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What's your favorite way to tie a scarf?

post #1 of 22
Thread Starter 
What's your favorite way to tie a scarf? I was curious and Googled it, but kept getting pages for women.
post #2 of 22
The ascot way.
post #3 of 22
I would show you if you were here, but I can't possibly explain.
post #4 of 22
one of two ways: either the Ascot way; or double it over, and pass the ends through the "u" formed when you doubled the ends.
post #5 of 22
cross over, for me is best. But sometimes I set one part of the scarf, straight down, then do a sideways cross over, with what's left. Looks a little jazzier, under certain outerwear.
post #6 of 22
I developed my own technique, which attracts positive comments, which is similar to doing a half-knot tie.

*Edit* I just ran a search on how to tie an Ascot and it's exactly the same as my method! I am lonely in my dress interest so am left to my own devices.
post #7 of 22


Try it.
post #8 of 22
Most of the time I don't need to tie the scarf as it's either not that cold or I'm not walking that far. I kind of like the nonchalence of leaving it undone. Call me shallow.

If it's particularly cold or I'm walking somewhere far away, I will double up the scarf and thread the loose ends through the U.

This is the so-called Hoxton knot by the less charitable commentators due to its frequency amongst the young uber-trendy dotcom boom urbanites that populated that area of London in vast numbers a few years back. Despite that association, I still like the look. And it's quite warm.
post #9 of 22
Quote:
Originally Posted by Holdfast
Most of the time I don't need to tie the scarf as it's either not that cold or I'm not walking that far. I kind of like the nonchalence of leaving it undone. Call me shallow.

If it's particularly cold or I'm walking somewhere far away, I will double up the scarf and thread the loose ends through the U.

This is the so-called Hoxton knot by the less charitable commentators due to its frequency amongst the young uber-trendy dotcom boom urbanites that populated that area of London in vast numbers a few years back. Despite that association, I still like the look. And it's quite warm.

Doesn't look right with football scarves, as I have noticed some in Melbourne trying lately.
post #10 of 22
Quote:
Originally Posted by saint
one of two ways: either the Ascot way; or double it over, and pass the ends through the "u" formed when you doubled the ends.

I also like the "pass the ends through the U" method





The photos are from The Satorialist during Feb 2006. During that month, he has alot of pictures that included scarves.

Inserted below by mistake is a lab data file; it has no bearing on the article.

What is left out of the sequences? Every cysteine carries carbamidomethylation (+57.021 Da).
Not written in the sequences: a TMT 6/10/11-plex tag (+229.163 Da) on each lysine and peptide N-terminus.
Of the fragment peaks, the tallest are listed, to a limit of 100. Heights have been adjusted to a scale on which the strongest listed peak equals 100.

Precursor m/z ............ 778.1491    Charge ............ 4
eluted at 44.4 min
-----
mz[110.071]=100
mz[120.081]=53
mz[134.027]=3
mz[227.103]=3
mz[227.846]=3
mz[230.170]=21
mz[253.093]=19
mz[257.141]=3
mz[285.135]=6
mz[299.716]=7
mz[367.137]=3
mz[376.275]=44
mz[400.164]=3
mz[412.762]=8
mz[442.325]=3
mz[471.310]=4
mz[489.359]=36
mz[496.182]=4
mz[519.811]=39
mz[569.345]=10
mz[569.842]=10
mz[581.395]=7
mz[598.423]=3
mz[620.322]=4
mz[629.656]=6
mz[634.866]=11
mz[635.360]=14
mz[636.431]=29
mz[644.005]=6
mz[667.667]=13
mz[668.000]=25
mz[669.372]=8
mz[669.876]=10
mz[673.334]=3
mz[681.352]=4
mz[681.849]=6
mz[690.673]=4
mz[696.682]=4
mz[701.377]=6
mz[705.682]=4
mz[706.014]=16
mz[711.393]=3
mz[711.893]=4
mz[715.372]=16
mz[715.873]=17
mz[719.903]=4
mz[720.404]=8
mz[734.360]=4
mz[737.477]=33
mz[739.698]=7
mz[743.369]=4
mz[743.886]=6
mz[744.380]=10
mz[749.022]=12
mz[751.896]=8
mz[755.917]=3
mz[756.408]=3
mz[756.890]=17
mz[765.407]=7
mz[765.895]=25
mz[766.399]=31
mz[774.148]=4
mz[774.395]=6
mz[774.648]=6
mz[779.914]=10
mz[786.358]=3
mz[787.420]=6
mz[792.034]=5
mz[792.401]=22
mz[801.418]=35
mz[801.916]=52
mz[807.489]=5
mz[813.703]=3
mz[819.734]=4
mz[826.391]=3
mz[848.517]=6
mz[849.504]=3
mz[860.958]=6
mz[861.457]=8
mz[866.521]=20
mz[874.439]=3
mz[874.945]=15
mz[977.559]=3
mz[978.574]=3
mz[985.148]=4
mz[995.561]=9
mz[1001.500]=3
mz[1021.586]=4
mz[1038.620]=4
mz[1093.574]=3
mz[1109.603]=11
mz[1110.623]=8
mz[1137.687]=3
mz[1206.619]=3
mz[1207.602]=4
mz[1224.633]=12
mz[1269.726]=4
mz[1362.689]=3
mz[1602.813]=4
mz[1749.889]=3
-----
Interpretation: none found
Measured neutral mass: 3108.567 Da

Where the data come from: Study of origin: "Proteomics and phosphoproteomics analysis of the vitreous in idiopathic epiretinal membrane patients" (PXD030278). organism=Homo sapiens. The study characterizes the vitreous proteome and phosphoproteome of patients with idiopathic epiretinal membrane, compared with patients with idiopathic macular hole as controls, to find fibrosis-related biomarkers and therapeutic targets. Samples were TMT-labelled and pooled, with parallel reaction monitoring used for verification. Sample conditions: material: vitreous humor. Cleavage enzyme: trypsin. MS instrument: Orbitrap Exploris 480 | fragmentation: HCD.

http://thesartorialist.blogspot.com/...t_archive.html
post #11 of 22
Quote:
Originally Posted by mr monty
I also like the "pass the ends through the U" method


Is it just me, or does anyone else find that their scarf gets too short when this is done? Mine are about 60"; is that too short?

I did a FIH one time. It actually isn't too bad. My usual go-to is to wrap around my neck and flip 1/2 of it back so there's fringe on back and front. I guess it's not really a "tie"
post #12 of 22
Quote:
Originally Posted by RJman


Try it.
Razors pain you;
Rivers are damp;
Acids stain you;
And drugs cause cramp.
Guns aren't lawful;
Nooses give;
Gas smells awful;
You might as well live.
post #13 of 22
Thread Starter 
Come on, you can do it. Just a few more till your 5,000 post count.
post #14 of 22
Quote:
Originally Posted by Earthmover
Is it just me, or does anyone else find that their scarf gets too short when this is done? Mine are about 60"; is that too short?

I did a FIH one time. It actually isn't too bad. My usual go-to is to wrap around my neck and flip 1/2 of it back so there's fringe on back and front. I guess it's not really a "tie"

Isadora Duncan often wore scarves which trailed behind her, and this caused her death in a freak accident in Nice, France. She was killed at the age of 49 when her scarf caught in the open-spoked wheel of her friend Benoît Falchetto's Amilcar automobile, in which she was a passenger. As the driver sped off, the long cloth wrapped around the vehicle's axle. Duncan was yanked violently from the car and dragged for several yards before the driver realized what had happened. She died almost instantly from a broken neck. The tragedy gave rise to Gertrude Stein's mordant remark that "affectations can be dangerous."
post #15 of 22
Quote:
Originally Posted by Earthmover
Is it just me, or does anyone else find that their scarf gets too short when this is done? Mine are about 60"; is that too short?

I did a FIH one time. It actually isn't too bad. My usual go-to is to wrap around my neck and flip 1/2 of it back so there's fringe on back and front. I guess it's not really a "tie"

Most of my scarves are in the 72"-78" range.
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